BERLIN – Western politicians and pundits should be more careful with their predictions for the Russian economy: Reports of its demise may prove to be premature.
Bashing the Russian economy has lately become a popular pastime. In his state of the nation address last month, U.S. President Barack Obama said it was “in tatters.” And last week, Anders Aslund of the Peterson Institute for International Economics published an article predicting a 10 percent drop in gross domestic product this year — more or less in line with the apocalyptic predictions that prevailed when the oil price reached its nadir late last year and the ruble was in free fall.
Aslund’s forecast focuses on Russia’s shrinking currency reserves, some of which have been earmarked for supporting government spending in difficult times. At $364.6 billion, they are down 26 percent from a year ago and $21.6 billion from the beginning of this year. Aslund expects $166 billion to be spent on infrastructure investments and bailing out companies, and another $100 billion to exit via capital flight and other currency outflows. As a result, given foreign debts of almost $600 billion, “Russia’s reserve situation is approaching a critical limit,” he says.
What this argument ignores is that Russia’s foreign debts are declining along with its reserves — that’s what happens when the money is used to pay down state companies’ obligations.
Last year, for example, the combined foreign liabilities of the Russian government and companies dropped by $129.4 billion, compared with a $124.3 billion decline in foreign reserves.
Beyond that, a large portion of Russian companies’ remaining foreign debt is really part of a tax-evasion scheme: By lending themselves money from abroad, the companies transfer profits to lower-tax jurisdictions. Such loans can easily be extended if sanctions prevent the Russian side from paying.
The declining price of oil is also less of a threat than many have warned. True, the Russian government’s revenues from energy exports will fall in dollar terms. But because Russia’s central bank has allowed the ruble’s value against the dollar to decline, the ruble value of the revenues will be higher than they otherwise would be. As a result, Russia no longer needs $100 oil to balance its budget — and the effect of lower oil prices on the broader economy will be muted.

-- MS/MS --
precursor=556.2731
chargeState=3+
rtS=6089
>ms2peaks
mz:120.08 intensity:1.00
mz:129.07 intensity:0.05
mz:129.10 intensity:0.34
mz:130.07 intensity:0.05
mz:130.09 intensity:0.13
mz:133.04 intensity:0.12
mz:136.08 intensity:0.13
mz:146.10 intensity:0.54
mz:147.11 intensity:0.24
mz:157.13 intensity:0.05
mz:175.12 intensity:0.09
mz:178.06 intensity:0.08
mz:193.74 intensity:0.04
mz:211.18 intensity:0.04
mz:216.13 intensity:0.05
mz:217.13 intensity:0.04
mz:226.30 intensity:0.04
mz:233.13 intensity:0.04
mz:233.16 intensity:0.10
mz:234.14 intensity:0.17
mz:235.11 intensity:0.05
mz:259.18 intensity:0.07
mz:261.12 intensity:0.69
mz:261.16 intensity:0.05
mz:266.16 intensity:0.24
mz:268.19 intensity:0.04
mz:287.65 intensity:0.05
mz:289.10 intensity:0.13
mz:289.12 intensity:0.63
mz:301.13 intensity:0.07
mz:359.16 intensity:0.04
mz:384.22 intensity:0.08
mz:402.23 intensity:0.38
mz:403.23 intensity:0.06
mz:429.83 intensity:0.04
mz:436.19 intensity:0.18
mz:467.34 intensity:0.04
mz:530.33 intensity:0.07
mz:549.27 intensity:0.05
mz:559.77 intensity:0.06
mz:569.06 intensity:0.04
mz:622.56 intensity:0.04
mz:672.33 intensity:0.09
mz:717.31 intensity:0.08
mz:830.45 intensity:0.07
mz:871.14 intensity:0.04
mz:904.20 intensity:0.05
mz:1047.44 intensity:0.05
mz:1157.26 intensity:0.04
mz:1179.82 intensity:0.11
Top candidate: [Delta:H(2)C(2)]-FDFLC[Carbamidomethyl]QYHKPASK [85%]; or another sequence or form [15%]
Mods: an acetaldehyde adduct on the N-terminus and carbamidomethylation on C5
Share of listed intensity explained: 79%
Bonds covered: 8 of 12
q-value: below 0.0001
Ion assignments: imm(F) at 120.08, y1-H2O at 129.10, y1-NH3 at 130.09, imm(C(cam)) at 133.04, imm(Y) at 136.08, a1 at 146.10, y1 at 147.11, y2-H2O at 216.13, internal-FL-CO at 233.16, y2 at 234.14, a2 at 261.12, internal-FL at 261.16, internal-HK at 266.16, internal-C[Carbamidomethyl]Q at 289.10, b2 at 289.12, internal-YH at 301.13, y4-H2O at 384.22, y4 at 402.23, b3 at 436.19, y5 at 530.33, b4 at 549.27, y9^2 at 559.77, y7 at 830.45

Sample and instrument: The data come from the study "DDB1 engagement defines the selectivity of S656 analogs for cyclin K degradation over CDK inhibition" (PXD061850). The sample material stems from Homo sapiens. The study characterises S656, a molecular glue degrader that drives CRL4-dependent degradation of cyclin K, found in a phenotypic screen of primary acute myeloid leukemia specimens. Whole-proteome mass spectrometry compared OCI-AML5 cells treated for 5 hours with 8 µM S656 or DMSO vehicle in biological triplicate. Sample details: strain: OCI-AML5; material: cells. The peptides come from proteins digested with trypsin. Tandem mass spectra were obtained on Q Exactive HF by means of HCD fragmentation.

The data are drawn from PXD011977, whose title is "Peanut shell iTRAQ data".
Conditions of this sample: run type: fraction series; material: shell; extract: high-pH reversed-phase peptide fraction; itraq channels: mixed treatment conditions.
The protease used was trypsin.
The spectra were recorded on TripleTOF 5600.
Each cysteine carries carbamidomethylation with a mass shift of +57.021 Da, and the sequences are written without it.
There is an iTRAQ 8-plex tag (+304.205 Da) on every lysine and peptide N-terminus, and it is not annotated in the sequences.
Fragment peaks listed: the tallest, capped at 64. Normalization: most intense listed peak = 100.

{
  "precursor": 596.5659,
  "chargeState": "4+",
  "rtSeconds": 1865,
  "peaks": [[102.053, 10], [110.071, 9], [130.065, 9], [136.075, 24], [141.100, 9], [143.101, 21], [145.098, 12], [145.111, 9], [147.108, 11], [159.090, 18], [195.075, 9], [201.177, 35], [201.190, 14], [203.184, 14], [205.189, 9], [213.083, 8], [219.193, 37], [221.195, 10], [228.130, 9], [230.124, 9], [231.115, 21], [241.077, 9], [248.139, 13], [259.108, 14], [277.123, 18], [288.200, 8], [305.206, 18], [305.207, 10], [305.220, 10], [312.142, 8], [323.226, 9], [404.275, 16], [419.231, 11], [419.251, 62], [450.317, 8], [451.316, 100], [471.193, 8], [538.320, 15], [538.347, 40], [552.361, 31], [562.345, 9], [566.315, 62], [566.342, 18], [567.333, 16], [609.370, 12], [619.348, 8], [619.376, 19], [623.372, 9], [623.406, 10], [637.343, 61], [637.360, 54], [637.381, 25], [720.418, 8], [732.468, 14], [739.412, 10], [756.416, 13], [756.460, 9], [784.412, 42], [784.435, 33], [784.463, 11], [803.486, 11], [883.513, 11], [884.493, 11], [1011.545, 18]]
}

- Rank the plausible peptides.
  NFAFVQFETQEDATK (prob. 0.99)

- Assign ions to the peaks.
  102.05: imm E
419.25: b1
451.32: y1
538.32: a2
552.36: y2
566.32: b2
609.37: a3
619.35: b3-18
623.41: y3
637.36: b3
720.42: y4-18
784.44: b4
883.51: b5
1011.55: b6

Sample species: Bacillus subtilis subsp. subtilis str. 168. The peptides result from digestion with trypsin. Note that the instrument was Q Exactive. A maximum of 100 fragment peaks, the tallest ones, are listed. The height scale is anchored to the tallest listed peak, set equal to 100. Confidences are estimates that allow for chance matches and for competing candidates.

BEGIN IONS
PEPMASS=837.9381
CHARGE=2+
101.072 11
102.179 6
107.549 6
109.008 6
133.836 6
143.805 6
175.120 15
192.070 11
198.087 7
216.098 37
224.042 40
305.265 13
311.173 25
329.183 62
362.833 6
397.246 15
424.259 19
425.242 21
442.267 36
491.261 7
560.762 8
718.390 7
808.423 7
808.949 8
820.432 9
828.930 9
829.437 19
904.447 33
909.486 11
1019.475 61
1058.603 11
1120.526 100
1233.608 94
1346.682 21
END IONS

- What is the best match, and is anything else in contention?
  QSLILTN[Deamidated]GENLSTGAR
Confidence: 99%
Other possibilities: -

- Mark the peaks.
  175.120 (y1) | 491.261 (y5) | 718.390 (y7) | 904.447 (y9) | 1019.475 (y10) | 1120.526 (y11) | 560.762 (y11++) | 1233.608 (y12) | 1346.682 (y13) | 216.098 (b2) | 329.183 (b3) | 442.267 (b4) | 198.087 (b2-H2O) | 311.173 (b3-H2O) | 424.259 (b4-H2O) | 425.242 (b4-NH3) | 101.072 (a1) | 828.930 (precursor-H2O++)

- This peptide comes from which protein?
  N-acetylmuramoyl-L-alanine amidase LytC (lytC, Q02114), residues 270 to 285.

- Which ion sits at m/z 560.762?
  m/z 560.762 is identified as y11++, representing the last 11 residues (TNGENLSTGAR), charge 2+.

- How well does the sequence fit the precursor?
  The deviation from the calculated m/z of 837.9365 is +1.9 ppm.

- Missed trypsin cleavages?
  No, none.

Economists at the respected Gaidar Institute, for example, expect the floating of the ruble to roughly halve the negative GDP impact of the decline in oil prices. They estimate that Russian GDP will shrink by a moderate 2.7 percent this year, even if Brent oil trades at $40 (it traded last week at $61). That’s just a bit more optimistic than the consensus among 39 economists polled by Bloomberg between Feb. 20 and Feb. 25: On average, they see a decline of 4 percent.
Economic sanctions, which most forecasts assume will continue this year, are having less impact that many in the West would like to believe. Sergei Tsukhlo of the Gaidar Institute estimates that the sanctions have affected only 6 percent of Russian enterprises. “Their effect remains quite insignificant despite all that’s being said about them,” he wrote, noting that trade disruptions with Ukraine have been more important.
Granted, there’s no avoiding a significant drop in Russians’ living standards because of accelerating inflation. The economics ministry in Moscow predicts real wages will fall by 9 percent this year — which, Aslund wrote, means that “for the first time after 15 years in power,” Russian President Vladimir Putin “will have to face a majority of the Russian people experiencing a sharply declining standard of living.”
So far, though, Russians have taken the initial shock of devaluation and accompanying inflation largely in stride.
The latest poll from the independent Levada Center, conducted between Feb. 20 and Feb. 23, actually shows an uptick in Putin’s approval rating — to 86 percent from 85 percent in January.
It’s time to bury the expectation that Russia’s economy will fall apart under pressure from falling oil prices and sanctions, and that Russians, angered by a drop in their living standards, will rise up and sweep Putin out of office.
Western powers face a tough choice: Settle for a lengthy siege and ratchet up the sanctions despite the progress in Ukraine, or start looking for ways to restart dialogue with Russia, a country that just won’t go away.
Based in Berlin, writer Leonid Bershidsky is a Bloomberg View contributor and the author of three novels and two nonfiction books. He was the founding editor of Russia’s top business daily, Vedomosti.